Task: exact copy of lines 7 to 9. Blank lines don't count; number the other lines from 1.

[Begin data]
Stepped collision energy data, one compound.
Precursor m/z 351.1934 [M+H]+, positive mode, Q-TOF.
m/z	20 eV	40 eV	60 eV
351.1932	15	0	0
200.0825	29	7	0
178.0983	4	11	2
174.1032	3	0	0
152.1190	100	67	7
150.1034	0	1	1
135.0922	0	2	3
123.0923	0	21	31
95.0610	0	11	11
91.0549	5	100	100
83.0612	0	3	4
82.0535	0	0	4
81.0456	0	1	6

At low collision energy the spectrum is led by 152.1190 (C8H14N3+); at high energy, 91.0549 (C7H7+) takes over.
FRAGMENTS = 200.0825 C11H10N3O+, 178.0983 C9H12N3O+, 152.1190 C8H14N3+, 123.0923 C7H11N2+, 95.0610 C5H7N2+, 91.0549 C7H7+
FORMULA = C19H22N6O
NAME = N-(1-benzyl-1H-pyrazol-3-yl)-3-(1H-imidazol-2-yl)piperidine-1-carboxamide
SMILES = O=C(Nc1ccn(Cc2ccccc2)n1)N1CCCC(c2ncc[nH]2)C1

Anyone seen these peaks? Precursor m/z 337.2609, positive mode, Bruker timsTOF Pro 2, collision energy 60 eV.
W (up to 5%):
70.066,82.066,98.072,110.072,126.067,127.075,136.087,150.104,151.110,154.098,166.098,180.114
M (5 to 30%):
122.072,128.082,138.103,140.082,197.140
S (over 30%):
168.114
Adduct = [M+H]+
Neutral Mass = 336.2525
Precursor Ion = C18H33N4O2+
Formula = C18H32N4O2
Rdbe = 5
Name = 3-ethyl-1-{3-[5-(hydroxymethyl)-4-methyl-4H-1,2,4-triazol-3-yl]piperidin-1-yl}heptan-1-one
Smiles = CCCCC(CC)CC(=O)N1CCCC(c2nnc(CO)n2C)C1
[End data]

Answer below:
174.1032	3	0	0
152.1190	100	67	7
150.1034	0	1	1